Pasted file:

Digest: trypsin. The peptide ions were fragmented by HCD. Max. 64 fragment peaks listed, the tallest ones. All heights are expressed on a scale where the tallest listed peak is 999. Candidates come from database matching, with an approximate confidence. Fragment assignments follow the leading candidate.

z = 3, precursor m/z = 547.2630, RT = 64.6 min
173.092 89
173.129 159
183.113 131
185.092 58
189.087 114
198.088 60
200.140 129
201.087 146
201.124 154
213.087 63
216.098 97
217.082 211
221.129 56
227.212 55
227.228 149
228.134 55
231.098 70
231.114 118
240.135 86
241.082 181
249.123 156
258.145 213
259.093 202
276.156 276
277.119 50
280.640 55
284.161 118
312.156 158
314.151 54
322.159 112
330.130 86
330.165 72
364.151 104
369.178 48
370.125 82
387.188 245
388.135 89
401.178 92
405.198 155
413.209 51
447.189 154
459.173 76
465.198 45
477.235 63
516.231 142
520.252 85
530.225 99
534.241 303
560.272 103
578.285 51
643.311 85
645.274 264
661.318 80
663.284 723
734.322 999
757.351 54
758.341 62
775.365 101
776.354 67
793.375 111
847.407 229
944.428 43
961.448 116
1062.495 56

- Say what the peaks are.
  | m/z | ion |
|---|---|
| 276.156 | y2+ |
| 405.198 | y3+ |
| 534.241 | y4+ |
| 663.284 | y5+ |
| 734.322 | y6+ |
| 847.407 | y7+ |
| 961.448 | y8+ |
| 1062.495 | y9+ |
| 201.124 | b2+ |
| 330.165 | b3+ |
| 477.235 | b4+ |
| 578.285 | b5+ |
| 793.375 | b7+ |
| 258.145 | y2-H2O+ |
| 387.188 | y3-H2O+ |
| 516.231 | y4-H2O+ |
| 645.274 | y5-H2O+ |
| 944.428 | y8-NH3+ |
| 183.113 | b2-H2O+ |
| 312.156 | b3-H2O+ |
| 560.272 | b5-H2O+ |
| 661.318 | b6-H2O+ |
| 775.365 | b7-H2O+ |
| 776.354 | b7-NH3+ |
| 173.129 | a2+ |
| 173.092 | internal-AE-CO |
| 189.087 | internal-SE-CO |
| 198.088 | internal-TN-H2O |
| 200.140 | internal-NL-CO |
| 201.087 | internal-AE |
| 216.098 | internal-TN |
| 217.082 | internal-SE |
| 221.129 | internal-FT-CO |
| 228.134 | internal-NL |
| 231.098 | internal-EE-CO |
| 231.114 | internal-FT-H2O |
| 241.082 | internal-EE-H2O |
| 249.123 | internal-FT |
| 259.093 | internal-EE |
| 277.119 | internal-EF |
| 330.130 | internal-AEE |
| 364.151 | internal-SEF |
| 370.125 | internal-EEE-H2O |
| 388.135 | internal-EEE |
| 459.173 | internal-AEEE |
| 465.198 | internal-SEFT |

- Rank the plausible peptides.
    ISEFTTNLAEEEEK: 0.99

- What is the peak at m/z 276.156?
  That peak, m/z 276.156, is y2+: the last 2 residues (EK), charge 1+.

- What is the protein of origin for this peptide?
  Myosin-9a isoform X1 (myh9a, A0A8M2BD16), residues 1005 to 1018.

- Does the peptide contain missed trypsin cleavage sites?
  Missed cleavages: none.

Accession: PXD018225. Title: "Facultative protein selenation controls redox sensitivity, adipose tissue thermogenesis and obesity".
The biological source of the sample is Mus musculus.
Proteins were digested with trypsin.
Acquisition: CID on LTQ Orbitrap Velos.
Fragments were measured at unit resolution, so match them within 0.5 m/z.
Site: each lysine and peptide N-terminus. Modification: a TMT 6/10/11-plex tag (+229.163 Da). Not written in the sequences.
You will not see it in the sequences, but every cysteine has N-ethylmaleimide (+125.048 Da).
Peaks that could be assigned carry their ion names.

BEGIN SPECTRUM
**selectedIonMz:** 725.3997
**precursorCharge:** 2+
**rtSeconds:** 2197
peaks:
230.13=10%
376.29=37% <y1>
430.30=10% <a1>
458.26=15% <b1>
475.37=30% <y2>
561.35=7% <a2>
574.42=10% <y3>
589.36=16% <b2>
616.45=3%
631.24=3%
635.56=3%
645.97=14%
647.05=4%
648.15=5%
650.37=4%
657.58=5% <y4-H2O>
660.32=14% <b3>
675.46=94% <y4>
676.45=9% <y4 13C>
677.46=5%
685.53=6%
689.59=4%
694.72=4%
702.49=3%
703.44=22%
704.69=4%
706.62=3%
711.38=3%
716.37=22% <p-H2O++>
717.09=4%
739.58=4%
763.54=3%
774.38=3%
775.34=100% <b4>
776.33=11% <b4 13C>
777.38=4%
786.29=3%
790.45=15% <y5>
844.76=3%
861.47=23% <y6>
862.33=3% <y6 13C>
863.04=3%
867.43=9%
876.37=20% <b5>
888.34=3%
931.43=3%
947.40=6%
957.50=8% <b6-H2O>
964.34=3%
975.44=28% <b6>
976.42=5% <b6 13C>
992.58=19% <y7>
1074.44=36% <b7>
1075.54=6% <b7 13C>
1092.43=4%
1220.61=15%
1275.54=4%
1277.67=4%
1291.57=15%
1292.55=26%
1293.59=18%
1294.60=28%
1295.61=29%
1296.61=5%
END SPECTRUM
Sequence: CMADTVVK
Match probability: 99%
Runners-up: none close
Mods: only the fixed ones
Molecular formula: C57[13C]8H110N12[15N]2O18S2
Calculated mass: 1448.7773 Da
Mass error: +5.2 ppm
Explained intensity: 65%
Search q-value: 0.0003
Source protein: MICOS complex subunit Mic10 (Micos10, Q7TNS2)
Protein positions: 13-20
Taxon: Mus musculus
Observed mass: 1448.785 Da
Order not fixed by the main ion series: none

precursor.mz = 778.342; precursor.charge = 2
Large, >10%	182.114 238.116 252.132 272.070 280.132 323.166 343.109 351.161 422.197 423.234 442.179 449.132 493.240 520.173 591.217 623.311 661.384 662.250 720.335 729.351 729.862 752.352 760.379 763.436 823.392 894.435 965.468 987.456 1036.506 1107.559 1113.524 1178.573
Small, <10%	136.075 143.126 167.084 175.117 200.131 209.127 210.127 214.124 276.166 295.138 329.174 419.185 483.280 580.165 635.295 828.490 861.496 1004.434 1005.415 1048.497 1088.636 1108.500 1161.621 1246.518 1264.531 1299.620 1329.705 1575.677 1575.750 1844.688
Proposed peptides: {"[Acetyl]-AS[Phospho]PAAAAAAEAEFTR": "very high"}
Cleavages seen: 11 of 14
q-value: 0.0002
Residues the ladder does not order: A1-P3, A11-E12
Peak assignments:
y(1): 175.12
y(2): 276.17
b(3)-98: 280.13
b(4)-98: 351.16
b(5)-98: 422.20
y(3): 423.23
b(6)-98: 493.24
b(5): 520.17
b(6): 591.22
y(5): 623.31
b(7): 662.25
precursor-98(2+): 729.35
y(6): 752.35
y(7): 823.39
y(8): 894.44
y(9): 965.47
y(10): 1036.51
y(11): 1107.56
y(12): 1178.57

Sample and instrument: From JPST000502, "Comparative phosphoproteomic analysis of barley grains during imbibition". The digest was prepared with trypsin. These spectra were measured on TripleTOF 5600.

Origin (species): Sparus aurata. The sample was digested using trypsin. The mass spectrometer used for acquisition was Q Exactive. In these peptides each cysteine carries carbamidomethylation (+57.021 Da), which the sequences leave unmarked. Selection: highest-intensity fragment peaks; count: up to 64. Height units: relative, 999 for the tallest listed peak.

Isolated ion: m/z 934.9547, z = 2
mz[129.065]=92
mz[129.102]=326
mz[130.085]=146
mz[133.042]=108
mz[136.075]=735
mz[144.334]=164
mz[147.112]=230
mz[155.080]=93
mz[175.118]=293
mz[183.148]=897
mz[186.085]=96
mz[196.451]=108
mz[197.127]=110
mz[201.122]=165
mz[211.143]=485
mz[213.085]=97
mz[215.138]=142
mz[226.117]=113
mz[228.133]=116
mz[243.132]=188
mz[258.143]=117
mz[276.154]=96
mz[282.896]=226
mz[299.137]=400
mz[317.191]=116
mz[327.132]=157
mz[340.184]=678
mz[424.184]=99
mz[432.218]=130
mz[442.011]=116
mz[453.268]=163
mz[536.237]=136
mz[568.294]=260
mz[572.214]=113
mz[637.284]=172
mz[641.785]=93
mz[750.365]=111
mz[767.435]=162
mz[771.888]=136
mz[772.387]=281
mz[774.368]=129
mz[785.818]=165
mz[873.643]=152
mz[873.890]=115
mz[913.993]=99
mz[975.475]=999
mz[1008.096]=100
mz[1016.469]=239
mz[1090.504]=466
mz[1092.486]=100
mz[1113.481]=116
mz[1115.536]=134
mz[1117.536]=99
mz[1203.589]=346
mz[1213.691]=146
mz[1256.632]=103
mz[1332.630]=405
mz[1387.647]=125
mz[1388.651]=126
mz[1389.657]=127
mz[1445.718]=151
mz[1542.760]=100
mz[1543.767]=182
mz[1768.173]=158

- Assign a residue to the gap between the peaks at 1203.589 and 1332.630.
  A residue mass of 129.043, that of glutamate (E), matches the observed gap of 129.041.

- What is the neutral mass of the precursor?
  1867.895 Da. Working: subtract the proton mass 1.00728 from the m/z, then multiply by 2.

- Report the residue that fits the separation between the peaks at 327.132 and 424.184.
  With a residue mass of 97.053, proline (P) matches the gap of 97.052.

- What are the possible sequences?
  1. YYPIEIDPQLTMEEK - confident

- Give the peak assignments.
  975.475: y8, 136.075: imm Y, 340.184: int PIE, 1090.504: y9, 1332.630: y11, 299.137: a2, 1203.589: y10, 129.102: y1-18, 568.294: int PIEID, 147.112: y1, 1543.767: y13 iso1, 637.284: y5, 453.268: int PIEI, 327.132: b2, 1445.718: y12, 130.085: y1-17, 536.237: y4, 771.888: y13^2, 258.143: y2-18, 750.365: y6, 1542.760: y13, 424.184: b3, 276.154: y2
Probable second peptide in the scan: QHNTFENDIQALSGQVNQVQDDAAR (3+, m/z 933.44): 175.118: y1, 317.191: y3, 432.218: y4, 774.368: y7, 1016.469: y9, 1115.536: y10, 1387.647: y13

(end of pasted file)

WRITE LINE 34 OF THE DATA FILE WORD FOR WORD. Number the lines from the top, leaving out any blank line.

330.165 72